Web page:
Scott Wilder had done pretty well for himself. He was happily married, had a young son and even though he hadn’t gone to college, was enjoying a lucrative career in the mortgage industry.
But in 2008, that all changed.
That was the year his beloved wife was diagnosed with cancer. And it was the same year that the mortgage bubble exploded. IndyMac, where he worked, was the first of the big banks to fail.
What for many would have been an existential crisis, Wilder calls an “existential awakening.”
“I was comfortable. I had a good job and a good life,” says Wilder. “But there had always been this undertow, this feeling that I should be doing more, or that I wanted to do more. Working in mortgage, I started to realize the difference between a vocation and a career. I started feeling like I wanted to make a difference. My wife getting sick pulled this all into perspective.”
After a successful surgery to remove her thyroid (which eventually led to a full recovery), Wilder realized that if he was going to make a change, now was the time to do it.
“I wasn’t sure what I wanted to do,” says Wilder. “But I was pretty sure that whatever it was, I was going to need a degree to do it.”
Wilder wasn’t sure if he could do it. Growing up in Meadowview, one of the rougher areas of Sacramento at the time, Wilder was the youngest of nine siblings and one of three who actually graduated high school. Neither of his parents had gone to college, and while he’d been part of the Gifted and Talented Education (GATE) program in elementary school, school had never been a priority.
Despite these doubts, Wilder enrolled at Cosumnes River College, encouraged by his recovering wife. He took anthropology, pre-algebra, and continued taking classes and searching for his passion until he happened into a medical terminology class.
“It was kind of an accident, really,” says Wilder. “I needed a couple extra units, so took the course and ended up meeting a Berkeley graduate who had been a design major but who now wanted to go into medicine. He was working at an ER and really loving it and suggested I apply. So I did.”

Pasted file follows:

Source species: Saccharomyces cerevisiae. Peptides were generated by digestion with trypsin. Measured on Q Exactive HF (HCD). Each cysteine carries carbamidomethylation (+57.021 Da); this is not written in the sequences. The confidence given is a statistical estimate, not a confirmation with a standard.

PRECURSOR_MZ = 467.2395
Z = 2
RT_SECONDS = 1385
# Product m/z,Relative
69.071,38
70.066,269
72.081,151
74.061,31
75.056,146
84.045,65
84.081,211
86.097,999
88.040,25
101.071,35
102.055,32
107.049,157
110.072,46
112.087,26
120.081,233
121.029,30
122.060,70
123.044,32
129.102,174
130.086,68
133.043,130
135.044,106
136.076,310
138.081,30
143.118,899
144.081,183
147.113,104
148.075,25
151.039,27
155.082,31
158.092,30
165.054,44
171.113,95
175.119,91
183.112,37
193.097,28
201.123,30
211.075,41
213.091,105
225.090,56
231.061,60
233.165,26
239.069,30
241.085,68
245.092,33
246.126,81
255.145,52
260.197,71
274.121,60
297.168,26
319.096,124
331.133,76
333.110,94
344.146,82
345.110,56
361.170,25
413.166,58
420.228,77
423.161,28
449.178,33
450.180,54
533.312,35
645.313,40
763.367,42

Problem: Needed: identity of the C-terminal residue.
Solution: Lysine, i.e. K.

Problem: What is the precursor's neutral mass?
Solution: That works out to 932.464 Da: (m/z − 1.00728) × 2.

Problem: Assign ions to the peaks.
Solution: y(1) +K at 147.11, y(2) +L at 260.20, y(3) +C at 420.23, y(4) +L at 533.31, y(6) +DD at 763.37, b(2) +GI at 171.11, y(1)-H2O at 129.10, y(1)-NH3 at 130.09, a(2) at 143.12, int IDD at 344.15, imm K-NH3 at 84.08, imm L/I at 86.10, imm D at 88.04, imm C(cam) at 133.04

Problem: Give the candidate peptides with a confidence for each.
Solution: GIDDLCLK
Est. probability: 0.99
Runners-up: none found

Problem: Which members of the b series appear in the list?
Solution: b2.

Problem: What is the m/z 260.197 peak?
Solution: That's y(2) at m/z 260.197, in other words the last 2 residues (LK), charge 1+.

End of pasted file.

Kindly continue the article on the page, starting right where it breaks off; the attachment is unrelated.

As an ER scribe at Sutter General Hospital in Sacramento, Wilder found his calling. Every day, he was assigned to a physician and tasked with documenting the medical histories of every patient the doctor talked to. Over time, he started to understand how doctors think and the logic behind their questions.
More importantly, the experience allowed him to rub elbows with health professionals of all types and showed him that doctors were people just like him. If they could do it, maybe he could, too.
“From that time on, every clinical experience I had was judged against my time there,” says Wilder. “Did it make me feel as alive and as fulfilled as I did there? Nothing else did.”
Wilder loved the pace of emergency medicine. He loved the pressure. But most of all, he loved making a difference.
“I went into medicine because I wanted to make a difference in the world,” says Wilder. “To me, emergency medicine is the frontline of human experience, people come in and it doesn’t matter where they come from or who they are. What matters is that they’re scared and need your help.”